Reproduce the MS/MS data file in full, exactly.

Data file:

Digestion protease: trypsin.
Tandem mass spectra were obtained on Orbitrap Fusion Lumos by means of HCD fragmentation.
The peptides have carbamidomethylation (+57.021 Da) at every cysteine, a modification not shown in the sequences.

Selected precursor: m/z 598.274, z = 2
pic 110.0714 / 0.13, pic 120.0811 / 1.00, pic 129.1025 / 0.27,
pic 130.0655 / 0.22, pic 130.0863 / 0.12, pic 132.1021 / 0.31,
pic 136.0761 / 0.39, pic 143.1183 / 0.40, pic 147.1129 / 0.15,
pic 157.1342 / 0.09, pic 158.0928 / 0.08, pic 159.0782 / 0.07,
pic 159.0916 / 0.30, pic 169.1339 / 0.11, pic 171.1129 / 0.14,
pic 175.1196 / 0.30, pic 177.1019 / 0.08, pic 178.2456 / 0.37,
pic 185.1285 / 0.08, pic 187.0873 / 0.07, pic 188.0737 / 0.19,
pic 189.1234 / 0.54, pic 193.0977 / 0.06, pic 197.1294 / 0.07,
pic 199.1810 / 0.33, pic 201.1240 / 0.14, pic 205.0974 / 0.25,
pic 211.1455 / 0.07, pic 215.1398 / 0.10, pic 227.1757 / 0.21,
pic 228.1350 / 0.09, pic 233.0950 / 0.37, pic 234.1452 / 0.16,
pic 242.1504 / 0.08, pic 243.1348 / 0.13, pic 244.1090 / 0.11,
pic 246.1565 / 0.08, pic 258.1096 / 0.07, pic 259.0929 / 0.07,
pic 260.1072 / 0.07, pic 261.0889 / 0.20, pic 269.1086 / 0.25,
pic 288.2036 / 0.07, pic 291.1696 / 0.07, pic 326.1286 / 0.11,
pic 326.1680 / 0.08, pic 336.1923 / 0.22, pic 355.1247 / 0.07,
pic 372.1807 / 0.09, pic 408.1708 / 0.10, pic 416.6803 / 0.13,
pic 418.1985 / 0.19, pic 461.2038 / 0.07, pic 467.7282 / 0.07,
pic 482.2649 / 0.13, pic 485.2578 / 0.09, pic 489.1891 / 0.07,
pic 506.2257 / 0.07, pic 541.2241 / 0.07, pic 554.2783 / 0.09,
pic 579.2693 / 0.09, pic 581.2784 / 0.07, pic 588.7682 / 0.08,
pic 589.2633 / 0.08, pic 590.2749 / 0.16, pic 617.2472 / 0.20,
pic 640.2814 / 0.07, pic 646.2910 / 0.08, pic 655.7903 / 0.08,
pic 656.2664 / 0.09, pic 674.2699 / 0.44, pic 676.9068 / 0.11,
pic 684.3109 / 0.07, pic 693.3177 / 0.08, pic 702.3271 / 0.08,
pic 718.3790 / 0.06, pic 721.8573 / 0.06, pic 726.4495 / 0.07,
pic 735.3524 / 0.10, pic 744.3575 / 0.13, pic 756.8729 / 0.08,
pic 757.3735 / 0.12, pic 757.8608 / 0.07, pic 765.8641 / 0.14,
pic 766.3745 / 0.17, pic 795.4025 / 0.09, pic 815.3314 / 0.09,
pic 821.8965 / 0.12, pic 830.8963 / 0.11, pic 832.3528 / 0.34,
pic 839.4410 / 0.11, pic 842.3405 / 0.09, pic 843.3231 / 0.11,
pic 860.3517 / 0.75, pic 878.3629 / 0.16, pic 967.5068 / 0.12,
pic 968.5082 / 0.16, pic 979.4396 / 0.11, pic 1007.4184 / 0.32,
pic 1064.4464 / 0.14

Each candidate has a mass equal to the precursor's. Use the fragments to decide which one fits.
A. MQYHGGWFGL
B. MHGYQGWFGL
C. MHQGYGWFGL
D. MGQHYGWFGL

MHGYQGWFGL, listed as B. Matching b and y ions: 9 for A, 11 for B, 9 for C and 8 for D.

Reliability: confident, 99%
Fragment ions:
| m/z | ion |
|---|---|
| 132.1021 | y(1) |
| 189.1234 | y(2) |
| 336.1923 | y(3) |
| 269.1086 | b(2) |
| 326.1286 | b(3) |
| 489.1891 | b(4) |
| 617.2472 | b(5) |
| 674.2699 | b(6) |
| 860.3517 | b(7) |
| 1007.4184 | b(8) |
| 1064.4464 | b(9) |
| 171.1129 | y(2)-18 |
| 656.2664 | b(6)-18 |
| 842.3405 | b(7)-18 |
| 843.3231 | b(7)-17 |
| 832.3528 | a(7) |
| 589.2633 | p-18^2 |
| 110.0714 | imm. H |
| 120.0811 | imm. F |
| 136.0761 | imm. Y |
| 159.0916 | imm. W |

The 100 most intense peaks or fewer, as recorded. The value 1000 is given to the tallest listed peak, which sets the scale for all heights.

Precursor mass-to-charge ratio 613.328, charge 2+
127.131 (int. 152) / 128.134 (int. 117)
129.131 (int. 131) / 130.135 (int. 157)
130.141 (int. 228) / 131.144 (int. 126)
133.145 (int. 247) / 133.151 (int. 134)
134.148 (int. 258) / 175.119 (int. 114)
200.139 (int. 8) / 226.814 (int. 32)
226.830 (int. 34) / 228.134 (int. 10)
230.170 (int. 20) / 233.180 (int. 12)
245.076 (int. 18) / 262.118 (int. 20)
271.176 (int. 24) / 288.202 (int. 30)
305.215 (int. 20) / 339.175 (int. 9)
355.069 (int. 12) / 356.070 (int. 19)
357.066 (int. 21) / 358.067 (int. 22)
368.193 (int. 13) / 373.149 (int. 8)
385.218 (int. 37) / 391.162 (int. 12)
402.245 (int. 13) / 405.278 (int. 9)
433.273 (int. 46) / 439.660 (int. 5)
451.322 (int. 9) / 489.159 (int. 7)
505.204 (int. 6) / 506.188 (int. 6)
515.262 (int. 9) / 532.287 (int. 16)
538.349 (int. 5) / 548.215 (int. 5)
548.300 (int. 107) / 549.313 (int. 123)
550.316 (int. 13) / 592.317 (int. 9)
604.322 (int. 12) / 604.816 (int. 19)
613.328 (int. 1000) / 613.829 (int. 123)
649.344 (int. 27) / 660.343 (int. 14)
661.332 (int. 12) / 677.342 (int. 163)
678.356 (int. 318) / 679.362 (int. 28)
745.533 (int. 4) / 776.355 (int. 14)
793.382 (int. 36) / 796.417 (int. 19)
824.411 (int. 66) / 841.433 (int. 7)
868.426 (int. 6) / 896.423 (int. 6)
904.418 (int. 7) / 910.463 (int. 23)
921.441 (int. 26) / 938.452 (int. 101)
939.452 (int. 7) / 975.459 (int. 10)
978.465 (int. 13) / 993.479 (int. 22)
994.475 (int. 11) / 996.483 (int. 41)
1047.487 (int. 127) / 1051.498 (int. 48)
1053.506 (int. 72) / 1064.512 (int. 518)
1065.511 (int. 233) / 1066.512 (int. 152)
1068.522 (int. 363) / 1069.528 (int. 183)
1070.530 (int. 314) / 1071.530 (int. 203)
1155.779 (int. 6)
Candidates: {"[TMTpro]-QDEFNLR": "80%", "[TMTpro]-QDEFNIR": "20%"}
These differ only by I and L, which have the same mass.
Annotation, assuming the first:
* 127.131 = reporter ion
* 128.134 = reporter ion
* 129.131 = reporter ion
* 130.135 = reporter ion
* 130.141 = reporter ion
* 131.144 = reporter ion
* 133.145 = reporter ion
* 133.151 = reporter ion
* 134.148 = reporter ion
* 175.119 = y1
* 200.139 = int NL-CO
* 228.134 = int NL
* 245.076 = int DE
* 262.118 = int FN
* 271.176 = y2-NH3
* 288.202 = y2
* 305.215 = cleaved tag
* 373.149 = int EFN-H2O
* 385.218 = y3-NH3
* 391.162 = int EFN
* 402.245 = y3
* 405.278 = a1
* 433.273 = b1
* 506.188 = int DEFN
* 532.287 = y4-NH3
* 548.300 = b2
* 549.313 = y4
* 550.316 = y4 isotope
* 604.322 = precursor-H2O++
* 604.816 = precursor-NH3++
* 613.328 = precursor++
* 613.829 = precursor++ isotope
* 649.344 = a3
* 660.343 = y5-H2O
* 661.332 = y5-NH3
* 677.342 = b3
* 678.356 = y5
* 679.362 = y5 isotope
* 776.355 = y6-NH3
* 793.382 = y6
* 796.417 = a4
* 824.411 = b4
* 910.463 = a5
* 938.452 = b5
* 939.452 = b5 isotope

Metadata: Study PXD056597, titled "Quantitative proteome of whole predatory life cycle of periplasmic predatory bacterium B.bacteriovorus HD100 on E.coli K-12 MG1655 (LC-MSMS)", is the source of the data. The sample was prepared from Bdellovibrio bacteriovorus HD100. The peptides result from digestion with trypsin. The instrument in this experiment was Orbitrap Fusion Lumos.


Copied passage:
Digestion protease: trypsin.
Tandem mass spectra were obtained on Orbitrap Fusion Lumos by means of HCD fragmentation.
The peptides have carbamidomethylation (+57.021 Da) at every cysteine, a modification not shown in the sequences.

Selected precursor: m/z 598.274, z = 2
pic 110.0714 / 0.13, pic 120.0811 / 1.00, pic 129.1025 / 0.27,
pic 130.0655 / 0.22, pic 130.0863 / 0.12, pic 132.1021 / 0.31,
pic 136.0761 / 0.39, pic 143.1183 / 0.40, pic 147.1129 / 0.15,
pic 157.1342 / 0.09, pic 158.0928 / 0.08, pic 159.0782 / 0.07,
pic 159.0916 / 0.30, pic 169.1339 / 0.11, pic 171.1129 / 0.14,
pic 175.1196 / 0.30, pic 177.1019 / 0.08, pic 178.2456 / 0.37,
pic 185.1285 / 0.08, pic 187.0873 / 0.07, pic 188.0737 / 0.19,
pic 189.1234 / 0.54, pic 193.0977 / 0.06, pic 197.1294 / 0.07,
pic 199.1810 / 0.33, pic 201.1240 / 0.14, pic 205.0974 / 0.25,
pic 211.1455 / 0.07, pic 215.1398 / 0.10, pic 227.1757 / 0.21,
pic 228.1350 / 0.09, pic 233.0950 / 0.37, pic 234.1452 / 0.16,
pic 242.1504 / 0.08, pic 243.1348 / 0.13, pic 244.1090 / 0.11,
pic 246.1565 / 0.08, pic 258.1096 / 0.07, pic 259.0929 / 0.07,
pic 260.1072 / 0.07, pic 261.0889 / 0.20, pic 269.1086 / 0.25,
pic 288.2036 / 0.07, pic 291.1696 / 0.07, pic 326.1286 / 0.11,
pic 326.1680 / 0.08, pic 336.1923 / 0.22, pic 355.1247 / 0.07,
pic 372.1807 / 0.09, pic 408.1708 / 0.10, pic 416.6803 / 0.13,
pic 418.1985 / 0.19, pic 461.2038 / 0.07, pic 467.7282 / 0.07,
pic 482.2649 / 0.13, pic 485.2578 / 0.09, pic 489.1891 / 0.07,
pic 506.2257 / 0.07, pic 541.2241 / 0.07, pic 554.2783 / 0.09,
pic 579.2693 / 0.09, pic 581.2784 / 0.07, pic 588.7682 / 0.08,
pic 589.2633 / 0.08, pic 590.2749 / 0.16, pic 617.2472 / 0.20,
pic 640.2814 / 0.07, pic 646.2910 / 0.08, pic 655.7903 / 0.08,
pic 656.2664 / 0.09, pic 674.2699 / 0.44, pic 676.9068 / 0.11,
pic 684.3109 / 0.07, pic 693.3177 / 0.08, pic 702.3271 / 0.08,
pic 718.3790 / 0.06, pic 721.8573 / 0.06, pic 726.4495 / 0.07,
pic 735.3524 / 0.10, pic 744.3575 / 0.13, pic 756.8729 / 0.08,
pic 757.3735 / 0.12, pic 757.8608 / 0.07, pic 765.8641 / 0.14,
pic 766.3745 / 0.17, pic 795.4025 / 0.09, pic 815.3314 / 0.09,
pic 821.8965 / 0.12, pic 830.8963 / 0.11, pic 832.3528 / 0.34,
pic 839.4410 / 0.11, pic 842.3405 / 0.09, pic 843.3231 / 0.11,
pic 860.3517 / 0.75, pic 878.3629 / 0.16, pic 967.5068 / 0.12,
pic 968.5082 / 0.16, pic 979.4396 / 0.11, pic 1007.4184 / 0.32,
pic 1064.4464 / 0.14

Each candidate has a mass equal to the precursor's. Use the fragments to decide which one fits.
A. MQYHGGWFGL
B. MHGYQGWFGL
C. MHQGYGWFGL
D. MGQHYGWFGL

MHGYQGWFGL, listed as B. Matching b and y ions: 9 for A, 11 for B, 9 for C and 8 for D.

Reliability: confident, 99%
Fragment ions:
| m/z | ion |
|---|---|
| 132.1021 | y(1) |
| 189.1234 | y(2) |
| 336.1923 | y(3) |
| 269.1086 | b(2) |
| 326.1286 | b(3) |
| 489.1891 | b(4) |
| 617.2472 | b(5) |
| 674.2699 | b(6) |
| 860.3517 | b(7) |
| 1007.4184 | b(8) |
| 1064.4464 | b(9) |
| 171.1129 | y(2)-18 |
| 656.2664 | b(6)-18 |
| 842.3405 | b(7)-18 |
| 843.3231 | b(7)-17 |
| 832.3528 | a(7) |
| 589.2633 | p-18^2 |
| 110.0714 | imm. H |
| 120.0811 | imm. F |
| 136.0761 | imm. Y |
| 159.0916 | imm. W |

The 100 most intense peaks or fewer, as recorded. The value 1000 is given to the tallest listed peak, which sets the scale for all heights.

Precursor mass-to-charge ratio 613.328, charge 2+
127.131 (int. 152) / 128.134 (int. 117)
129.131 (int. 131) / 130.135 (int. 157)
130.141 (int. 228) / 131.144 (int. 126)
133.145 (int. 247) / 133.151 (int. 134)
134.148 (int. 258) / 175.119 (int. 114)
200.139 (int. 8) / 226.814 (int. 32)
226.830 (int. 34) / 228.134 (int. 10)
230.170 (int. 20) / 233.180 (int. 12)
245.076 (int. 18) / 262.118 (int. 20)
271.176 (int. 24) / 288.202 (int. 30)
305.215 (int. 20) / 339.175 (int. 9)
355.069 (int. 12) / 356.070 (int. 19)
357.066 (int. 21) / 358.067 (int. 22)
368.193 (int. 13) / 373.149 (int. 8)
385.218 (int. 37) / 391.162 (int. 12)
402.245 (int. 13) / 405.278 (int. 9)
433.273 (int. 46) / 439.660 (int. 5)
451.322 (int. 9) / 489.159 (int. 7)
505.204 (int. 6) / 506.188 (int. 6)
515.262 (int. 9) / 532.287 (int. 16)
538.349 (int. 5) / 548.215 (int. 5)
548.300 (int. 107) / 549.313 (int. 123)
550.316 (int. 13) / 592.317 (int. 9)
604.322 (int. 12) / 604.816 (int. 19)
613.328 (int. 1000) / 613.829 (int. 123)
649.344 (int. 27) / 660.343 (int. 14)
661.332 (int. 12) / 677.342 (int. 163)
678.356 (int. 318) / 679.362 (int. 28)
745.533 (int. 4) / 776.355 (int. 14)
793.382 (int. 36) / 796.417 (int. 19)
824.411 (int. 66) / 841.433 (int. 7)
868.426 (int. 6) / 896.423 (int. 6)
904.418 (int. 7) / 910.463 (int. 23)
921.441 (int. 26) / 938.452 (int. 101)
939.452 (int. 7) / 975.459 (int. 10)
978.465 (int. 13) / 993.479 (int. 22)
994.475 (int. 11) / 996.483 (int. 41)
1047.487 (int. 127) / 1051.498 (int. 48)
1053.506 (int. 72) / 1064.512 (int. 518)
1065.511 (int. 233) / 1066.512 (int. 152)
1068.522 (int. 363) / 1069.528 (int. 183)
1070.530 (int. 314) / 1071.530 (int. 203)
1155.779 (int. 6)
Candidates: {"[TMTpro]-QDEFNLR": "80%", "[TMTpro]-QDEFNIR": "20%"}
These differ only by I and L, which have the same mass.
Annotation, assuming the first:
* 127.131 = reporter ion
* 128.134 = reporter ion
* 129.131 = reporter ion
* 130.135 = reporter ion
* 130.141 = reporter ion
* 131.144 = reporter ion
* 133.145 = reporter ion
* 133.151 = reporter ion
* 134.148 = reporter ion
* 175.119 = y1
* 200.139 = int NL-CO
* 228.134 = int NL
* 245.076 = int DE
* 262.118 = int FN
* 271.176 = y2-NH3
* 288.202 = y2
* 305.215 = cleaved tag
* 373.149 = int EFN-H2O
* 385.218 = y3-NH3
* 391.162 = int EFN
* 402.245 = y3
* 405.278 = a1
* 433.273 = b1
* 506.188 = int DEFN
* 532.287 = y4-NH3
* 548.300 = b2
* 549.313 = y4
* 550.316 = y4 isotope
* 604.322 = precursor-H2O++
* 604.816 = precursor-NH3++
* 613.328 = precursor++
* 613.829 = precursor++ isotope
* 649.344 = a3
* 660.343 = y5-H2O
* 661.332 = y5-NH3
* 677.342 = b3
* 678.356 = y5
* 679.362 = y5 isotope
* 776.355 = y6-NH3
* 793.382 = y6
* 796.417 = a4
* 824.411 = b4
* 910.463 = a5
* 938.452 = b5
* 939.452 = b5 isotope

Metadata: Study PXD056597, titled "Quantitative proteome of whole predatory life cycle of periplasmic predatory bacterium B.bacteriovorus HD100 on E.coli K-12 MG1655 (LC-MSMS)", is the source of the data. The sample was prepared from Bdellovibrio bacteriovorus HD100. The peptides result from digestion with trypsin. The instrument in this experiment was Orbitrap Fusion Lumos.